I have no idea why early on. Anyone put us on a stage. Anyone asks us to be on a panel. Anyone asks us to get us. I have no idea why you guys were well spoken. Sure. We’ll go with that. But no we did get those opportunities and we, again, we’re just a, we, we said what we saw.
I certainly did. And I, I of had this notion that I always pictured it as like a cavalry come over the hill here, take this message and go here and you can attack at this point and look. And there’s no cavalry coming over the hill. And there’s a mentor I had who’s instrumental in, in kind of what we did with Generation Atomic.
He’s still, I literally talked to him two weeks ago on an issue that we’re working on right now for va. But he was talking to me through it and I just, I was saying, Hey, why is it that, why is the California now coming over the hill? And he said which is, we’ve talked about, I’ve literally told this story five times already today, , we’ve been talking to legislators, but basically this idea that if you think of the industry, right?
The nuclear industry, you think of, you have a very clear mental picture, coal miner with the hat, you, the real cars, the big Yeah. Coal here,
[00:10:30] Mark Hinaman: like smoke stack. Yeah. Emission.
[00:10:31] Tay Stevenson: Yeah. You know what that industry is like? You might not like it, but you at least have an immediate mental picture.
And one of those speeches I said, here’s the face that nuclear simpsons face up. Because that’s kind of it. But really, and that kind of betrays, like most people think of the cooling towers, right? The utilities that are nuclear owner operators, and that’s the industry.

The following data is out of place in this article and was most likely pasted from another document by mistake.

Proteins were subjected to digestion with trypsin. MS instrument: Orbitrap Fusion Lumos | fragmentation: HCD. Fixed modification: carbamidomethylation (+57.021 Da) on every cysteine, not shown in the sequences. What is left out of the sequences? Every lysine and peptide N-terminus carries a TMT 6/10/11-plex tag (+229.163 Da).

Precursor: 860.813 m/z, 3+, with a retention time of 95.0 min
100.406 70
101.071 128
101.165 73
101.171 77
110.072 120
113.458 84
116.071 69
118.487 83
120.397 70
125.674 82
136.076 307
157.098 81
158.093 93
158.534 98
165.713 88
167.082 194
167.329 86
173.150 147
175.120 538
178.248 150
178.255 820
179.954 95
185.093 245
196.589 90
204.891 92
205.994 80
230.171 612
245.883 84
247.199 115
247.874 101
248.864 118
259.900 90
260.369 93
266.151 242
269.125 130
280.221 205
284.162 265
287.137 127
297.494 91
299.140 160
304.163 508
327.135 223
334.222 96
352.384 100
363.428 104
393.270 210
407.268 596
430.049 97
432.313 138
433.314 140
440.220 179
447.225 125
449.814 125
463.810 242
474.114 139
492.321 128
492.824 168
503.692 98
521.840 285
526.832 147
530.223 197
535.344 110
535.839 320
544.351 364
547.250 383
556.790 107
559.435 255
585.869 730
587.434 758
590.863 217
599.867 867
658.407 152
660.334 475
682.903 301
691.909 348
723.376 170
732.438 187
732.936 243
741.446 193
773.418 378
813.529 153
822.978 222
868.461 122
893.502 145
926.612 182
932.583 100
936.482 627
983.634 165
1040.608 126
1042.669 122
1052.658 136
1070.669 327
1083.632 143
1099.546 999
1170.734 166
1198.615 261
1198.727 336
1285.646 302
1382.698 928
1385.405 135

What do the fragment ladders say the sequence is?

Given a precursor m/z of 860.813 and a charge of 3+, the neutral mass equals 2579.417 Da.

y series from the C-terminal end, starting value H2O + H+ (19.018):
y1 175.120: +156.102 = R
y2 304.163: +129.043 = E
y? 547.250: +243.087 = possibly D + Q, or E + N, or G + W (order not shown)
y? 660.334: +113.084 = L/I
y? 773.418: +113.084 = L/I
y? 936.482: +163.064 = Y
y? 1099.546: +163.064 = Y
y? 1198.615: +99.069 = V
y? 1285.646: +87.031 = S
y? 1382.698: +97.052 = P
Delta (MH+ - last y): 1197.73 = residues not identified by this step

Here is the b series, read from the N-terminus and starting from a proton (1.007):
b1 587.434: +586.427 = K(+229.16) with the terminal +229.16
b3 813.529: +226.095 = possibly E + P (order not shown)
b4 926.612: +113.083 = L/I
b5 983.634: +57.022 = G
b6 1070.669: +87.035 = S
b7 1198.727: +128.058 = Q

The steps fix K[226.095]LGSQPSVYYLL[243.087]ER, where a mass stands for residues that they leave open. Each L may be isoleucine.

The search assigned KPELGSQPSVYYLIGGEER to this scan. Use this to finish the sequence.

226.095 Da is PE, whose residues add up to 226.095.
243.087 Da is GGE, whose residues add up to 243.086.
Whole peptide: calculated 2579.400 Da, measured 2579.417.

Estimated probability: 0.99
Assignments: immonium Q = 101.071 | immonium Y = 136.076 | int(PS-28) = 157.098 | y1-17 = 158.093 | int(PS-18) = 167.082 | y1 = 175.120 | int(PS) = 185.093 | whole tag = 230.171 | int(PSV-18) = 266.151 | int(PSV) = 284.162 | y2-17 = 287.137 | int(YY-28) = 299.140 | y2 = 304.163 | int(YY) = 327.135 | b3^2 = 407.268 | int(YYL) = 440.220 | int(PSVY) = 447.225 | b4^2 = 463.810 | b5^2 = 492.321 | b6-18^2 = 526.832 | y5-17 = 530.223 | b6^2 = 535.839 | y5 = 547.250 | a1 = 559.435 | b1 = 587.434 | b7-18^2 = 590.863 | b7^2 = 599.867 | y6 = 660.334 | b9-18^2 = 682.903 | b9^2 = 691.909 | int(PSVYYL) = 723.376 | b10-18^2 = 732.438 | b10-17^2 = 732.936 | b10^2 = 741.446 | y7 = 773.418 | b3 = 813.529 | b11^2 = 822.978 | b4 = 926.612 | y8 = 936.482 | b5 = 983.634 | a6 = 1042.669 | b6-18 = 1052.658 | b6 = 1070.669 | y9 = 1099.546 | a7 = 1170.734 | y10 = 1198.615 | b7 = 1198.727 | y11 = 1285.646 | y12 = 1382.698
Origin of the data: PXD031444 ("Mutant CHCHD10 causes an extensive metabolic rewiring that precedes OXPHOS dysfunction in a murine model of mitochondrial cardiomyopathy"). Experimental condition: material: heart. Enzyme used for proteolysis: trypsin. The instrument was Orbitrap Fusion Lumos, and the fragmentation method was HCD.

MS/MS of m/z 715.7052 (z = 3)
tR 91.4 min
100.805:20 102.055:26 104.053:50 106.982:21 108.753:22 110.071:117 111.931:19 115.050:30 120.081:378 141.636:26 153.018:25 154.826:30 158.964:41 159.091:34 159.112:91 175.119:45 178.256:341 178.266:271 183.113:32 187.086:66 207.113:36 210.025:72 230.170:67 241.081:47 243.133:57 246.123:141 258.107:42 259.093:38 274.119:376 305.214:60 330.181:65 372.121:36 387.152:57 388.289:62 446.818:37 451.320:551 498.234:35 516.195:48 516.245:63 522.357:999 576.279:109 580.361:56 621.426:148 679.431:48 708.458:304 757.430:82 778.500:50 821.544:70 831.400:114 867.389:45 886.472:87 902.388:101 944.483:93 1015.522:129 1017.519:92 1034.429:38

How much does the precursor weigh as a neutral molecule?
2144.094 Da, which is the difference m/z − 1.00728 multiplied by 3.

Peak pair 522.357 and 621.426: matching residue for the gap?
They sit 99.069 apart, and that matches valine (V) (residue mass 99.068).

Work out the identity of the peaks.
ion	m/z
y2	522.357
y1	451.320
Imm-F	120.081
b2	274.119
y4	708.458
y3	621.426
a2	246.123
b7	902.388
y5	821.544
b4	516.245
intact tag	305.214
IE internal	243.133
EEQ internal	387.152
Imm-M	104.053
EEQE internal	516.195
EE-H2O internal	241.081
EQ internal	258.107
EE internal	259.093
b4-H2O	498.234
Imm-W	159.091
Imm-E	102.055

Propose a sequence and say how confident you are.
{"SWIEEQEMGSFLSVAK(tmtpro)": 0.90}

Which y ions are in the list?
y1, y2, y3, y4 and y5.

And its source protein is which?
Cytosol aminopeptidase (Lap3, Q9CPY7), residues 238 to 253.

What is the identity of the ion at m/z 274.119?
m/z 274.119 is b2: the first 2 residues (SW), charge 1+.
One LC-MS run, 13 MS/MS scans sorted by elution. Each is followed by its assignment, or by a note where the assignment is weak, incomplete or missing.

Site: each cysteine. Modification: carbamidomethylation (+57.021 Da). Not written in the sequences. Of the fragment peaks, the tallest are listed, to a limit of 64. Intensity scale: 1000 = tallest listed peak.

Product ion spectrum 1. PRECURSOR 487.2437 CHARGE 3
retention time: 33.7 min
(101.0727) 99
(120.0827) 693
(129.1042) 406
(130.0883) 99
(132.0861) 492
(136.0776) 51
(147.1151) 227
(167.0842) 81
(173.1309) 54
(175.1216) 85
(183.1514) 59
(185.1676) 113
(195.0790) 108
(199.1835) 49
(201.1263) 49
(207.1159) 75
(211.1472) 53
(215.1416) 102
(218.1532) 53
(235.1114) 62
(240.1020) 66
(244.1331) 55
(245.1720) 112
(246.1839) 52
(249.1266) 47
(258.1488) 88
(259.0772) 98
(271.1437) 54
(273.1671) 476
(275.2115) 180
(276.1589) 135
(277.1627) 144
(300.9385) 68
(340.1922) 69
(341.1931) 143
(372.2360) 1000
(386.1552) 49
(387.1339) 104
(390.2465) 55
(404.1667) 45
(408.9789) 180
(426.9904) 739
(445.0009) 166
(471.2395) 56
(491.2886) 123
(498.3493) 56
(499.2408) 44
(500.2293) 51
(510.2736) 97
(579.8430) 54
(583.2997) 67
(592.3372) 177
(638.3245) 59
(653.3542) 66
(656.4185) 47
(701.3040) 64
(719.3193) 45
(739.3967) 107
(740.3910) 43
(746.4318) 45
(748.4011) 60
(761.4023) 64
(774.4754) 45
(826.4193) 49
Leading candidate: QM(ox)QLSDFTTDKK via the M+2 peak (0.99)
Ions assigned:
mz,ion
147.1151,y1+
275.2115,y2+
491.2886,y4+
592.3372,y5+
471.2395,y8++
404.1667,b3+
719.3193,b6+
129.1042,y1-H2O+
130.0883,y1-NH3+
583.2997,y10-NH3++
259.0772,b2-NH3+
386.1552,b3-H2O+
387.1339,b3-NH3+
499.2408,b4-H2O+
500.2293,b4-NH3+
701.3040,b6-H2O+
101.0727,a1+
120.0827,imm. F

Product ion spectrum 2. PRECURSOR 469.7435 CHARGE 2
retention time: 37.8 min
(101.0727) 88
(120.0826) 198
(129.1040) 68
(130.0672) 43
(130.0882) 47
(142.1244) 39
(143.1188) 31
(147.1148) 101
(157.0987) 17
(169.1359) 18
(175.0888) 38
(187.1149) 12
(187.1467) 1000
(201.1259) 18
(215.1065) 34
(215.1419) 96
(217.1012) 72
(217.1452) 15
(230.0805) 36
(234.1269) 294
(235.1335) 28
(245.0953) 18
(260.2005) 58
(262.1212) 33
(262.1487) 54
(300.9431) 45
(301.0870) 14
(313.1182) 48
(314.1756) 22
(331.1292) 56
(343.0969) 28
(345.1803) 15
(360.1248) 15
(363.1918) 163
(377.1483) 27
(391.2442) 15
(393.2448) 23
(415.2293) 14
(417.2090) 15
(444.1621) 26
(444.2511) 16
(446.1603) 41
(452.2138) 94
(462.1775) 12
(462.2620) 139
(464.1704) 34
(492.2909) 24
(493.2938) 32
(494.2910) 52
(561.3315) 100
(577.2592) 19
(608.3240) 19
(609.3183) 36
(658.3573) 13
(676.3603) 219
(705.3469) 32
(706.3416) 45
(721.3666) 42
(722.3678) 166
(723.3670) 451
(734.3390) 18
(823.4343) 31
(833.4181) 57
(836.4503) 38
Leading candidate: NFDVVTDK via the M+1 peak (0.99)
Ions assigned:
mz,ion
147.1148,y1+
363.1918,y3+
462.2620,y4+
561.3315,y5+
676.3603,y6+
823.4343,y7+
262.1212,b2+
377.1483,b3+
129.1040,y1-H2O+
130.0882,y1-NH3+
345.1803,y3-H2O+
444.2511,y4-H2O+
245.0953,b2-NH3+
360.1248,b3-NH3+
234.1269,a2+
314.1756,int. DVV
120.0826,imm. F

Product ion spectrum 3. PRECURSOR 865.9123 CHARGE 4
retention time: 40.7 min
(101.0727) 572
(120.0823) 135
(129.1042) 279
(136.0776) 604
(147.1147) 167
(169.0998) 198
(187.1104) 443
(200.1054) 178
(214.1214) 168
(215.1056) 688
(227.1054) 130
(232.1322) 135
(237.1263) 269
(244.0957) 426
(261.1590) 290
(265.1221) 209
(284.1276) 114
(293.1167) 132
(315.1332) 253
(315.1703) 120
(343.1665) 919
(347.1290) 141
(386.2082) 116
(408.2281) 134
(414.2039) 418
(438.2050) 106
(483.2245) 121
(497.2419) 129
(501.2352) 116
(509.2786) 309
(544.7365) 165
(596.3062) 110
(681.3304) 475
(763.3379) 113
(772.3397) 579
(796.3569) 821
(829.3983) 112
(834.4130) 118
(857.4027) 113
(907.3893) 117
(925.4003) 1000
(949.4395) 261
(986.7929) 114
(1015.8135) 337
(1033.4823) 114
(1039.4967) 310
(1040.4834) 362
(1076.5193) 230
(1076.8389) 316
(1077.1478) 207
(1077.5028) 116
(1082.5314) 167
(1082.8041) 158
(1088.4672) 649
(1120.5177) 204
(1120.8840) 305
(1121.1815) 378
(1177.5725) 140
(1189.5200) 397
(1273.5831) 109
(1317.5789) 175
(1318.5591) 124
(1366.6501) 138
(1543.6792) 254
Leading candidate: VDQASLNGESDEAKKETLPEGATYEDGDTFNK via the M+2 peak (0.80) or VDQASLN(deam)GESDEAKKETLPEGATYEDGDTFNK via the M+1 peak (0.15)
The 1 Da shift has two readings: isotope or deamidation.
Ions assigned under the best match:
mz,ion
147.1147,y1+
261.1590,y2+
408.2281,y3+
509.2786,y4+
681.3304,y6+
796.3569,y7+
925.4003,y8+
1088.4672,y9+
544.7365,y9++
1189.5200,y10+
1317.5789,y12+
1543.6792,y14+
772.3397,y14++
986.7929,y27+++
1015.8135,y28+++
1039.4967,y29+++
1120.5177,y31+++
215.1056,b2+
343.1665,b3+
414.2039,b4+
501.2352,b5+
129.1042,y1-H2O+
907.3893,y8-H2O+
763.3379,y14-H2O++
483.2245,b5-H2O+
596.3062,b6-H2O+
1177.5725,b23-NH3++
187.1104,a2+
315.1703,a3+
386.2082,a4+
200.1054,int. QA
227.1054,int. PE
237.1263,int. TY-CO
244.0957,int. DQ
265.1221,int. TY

And this mentored mine goes right. But if you think about it, those utilities are me, are member, are the nuclear industry and roughly the same way that you as an owner operator of a Volkswagen GTI are a member, of the automobile industry. Yep. It’s am I’m not on the same team as VW when we’re like lobbying the government for our interests.
And that once you get that, once you see that dissociation, yeah. You start to see and then you start to look at who’s really advocating for policy at, at both the federal and the state local level. It’s folks who have a clean interest in a particularly advanced reactor technology.
There’s supply chain there’s a robust industry. There’s some really good people in it, but it’s not. Massively capitalized. We’re not talking about, other than, you could maybe point out Westinghouse and ge. Yeah. And those are, in terms of just like hard money. But those are also not just nuclear companies.
They have other business lines and other interests. And that’s where I think the challenge ultimately stem from for nuclear is that you don’t have this coalesced lobby, right? You don’t have oil gas. You don’t have po you don’t have that clear mental picture. And
[00:12:03] Mark Hinaman: it’s an opportunity that Generation Atomic was helping to fill. And